We are running SQL Server 2016 and have a very simple stored procedure that does a select using a clustered index seek of a single row in a table with 140 million rows. In that table, we keep around the last 6 months of data, with roughly the same number of rows per day. On a daily basis, we delete the oldest day and insert the most recent day. The select stored procedure has isolation level set to read uncommitted (which I understand has its own issues, but we felt the risk of blocking was greater than the risk/likelihood of reading incomplete data).

Recently, the select query has been timing out at 30 seconds (a timeout value we set - not sure how long the query would have actually taken). The issue ultimately resolves itself anywhere between 30-120 seconds later.

I explored various possible causes, but my current theory is that the query optimizer detects out of date statistics, triggering a stats update on the table, which it waits to complete, and then creates an execution plan once the stats have been updated. This was confirmed by looking at the date/time the stats were last updated, which coincides exactly with the query slowdown.

Side note: the first time this issue occurred, it coincided with our daily insert of data. The second time it occurred, it didn't seem to coincide with the insert or delete. But both times, the slowdown coincided with a stats update. I'm not sure why the stats became outdated the second time.

I see a couple options here:

  1. set auto stats update async so that the query optimizer doesn't wait for the stats update to complete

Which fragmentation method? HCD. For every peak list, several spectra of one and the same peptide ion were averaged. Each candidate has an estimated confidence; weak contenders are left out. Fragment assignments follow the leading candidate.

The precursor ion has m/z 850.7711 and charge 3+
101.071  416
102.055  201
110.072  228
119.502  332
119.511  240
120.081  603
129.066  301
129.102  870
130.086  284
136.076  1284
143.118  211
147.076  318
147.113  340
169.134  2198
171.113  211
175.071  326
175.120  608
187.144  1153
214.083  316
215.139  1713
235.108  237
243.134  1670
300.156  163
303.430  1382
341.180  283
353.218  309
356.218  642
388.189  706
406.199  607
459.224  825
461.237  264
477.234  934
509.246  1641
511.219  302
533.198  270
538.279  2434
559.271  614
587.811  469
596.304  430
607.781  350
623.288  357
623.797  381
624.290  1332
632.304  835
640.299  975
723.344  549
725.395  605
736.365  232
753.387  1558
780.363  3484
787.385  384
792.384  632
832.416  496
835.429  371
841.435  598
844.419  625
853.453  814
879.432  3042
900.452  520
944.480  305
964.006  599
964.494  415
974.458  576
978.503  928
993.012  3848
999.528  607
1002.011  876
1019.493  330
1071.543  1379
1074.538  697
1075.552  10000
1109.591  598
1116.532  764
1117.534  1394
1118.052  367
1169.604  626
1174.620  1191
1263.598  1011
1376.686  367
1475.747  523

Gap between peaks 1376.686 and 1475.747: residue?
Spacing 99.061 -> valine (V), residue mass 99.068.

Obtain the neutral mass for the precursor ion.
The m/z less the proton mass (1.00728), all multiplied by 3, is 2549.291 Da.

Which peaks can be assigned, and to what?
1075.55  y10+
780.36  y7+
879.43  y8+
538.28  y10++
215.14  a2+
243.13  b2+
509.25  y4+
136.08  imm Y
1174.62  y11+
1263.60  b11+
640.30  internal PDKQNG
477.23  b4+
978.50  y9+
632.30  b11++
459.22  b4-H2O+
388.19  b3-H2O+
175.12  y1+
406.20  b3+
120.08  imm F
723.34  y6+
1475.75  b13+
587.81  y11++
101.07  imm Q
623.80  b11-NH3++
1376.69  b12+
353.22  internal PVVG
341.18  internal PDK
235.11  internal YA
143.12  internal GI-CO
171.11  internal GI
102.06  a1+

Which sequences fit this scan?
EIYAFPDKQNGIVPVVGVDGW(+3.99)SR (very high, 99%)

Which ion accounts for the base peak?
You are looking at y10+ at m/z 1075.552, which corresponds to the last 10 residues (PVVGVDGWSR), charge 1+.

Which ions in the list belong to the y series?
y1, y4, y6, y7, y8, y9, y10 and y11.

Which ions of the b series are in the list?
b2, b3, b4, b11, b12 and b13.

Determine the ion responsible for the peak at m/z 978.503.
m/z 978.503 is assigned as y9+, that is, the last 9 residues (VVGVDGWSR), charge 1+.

2. disable auto stats update and manually update stats nightly (would also probably specify a query hint in the stored procedure to use the clustered index, but not sure if that's necessary).

So, does my theory for the cause sound reasonable?

Which of my options is best?

Are there other options?

  • What DBMS is this about? Please tag your question appropriately.
    – mustaccio
    Sep 17, 2020 at 19:40
  • Thanks! Noob mistake. :)
    – Kenny Vu
    Sep 17, 2020 at 20:55
  • is the select runnning on a scheduled or ad hoc basis?
    – SE1986
    Sep 17, 2020 at 23:24
  • also, there is an extended events event called auto_stats which fires when stats are loaded. you can filter this on status to see when they update. You may also want to look into the query_post_execution_plan event but if this is a production server TEST THIS ELSEWHERE as there is some overhead. This will show the actual execution plans of the queries that have run so you can find the one for the problematic execution and investigate further. however rather than the showplan XE above, it would be better to use sp_whoisactive @get_plans = 1 when the slow query is running, if possible.
    – SE1986
    Sep 17, 2020 at 23:45
  • Further info on show plan XE kapa-consulting.sk/…
    – SE1986
    Sep 17, 2020 at 23:47

1 Answer 1


So its not that you get a bad plan, your issue is that you have somebody becoming a victim of the auto-stats, right?

Since you probably know what table(s) we're talking about, I suggest you disable auto-update at the table (or even stats) level. You can do this using sp_autostats. Now you don't affect the rest of the database. And of course handle the stats update on this stats yourself.

This assumes that you get OK plans even when stats are a bit out of whack. If not, then async can be an option, but you won't have control over when the load of this stats update will take place.

I wouldn't go the hint route unless you identify that you indeed get bad plans with old stats. So consider the plan quality a different aspect. They are related of course, but out-of-date stats doesn't necessarily mean bad plans.

If it is helpful, you can capture when auto-update stats happens with an XE trace. Either just count how many you have over a day, say. That wuuld be using the Event Counter XE target. Or capture the actual event (to a file target) if you need more details than "I had this many in total over the time of the trace running".

For instance, I have my "Looking for strange" trace for things like this (just counting how many - then modify the trace as you want to limit the events and/or add a file target).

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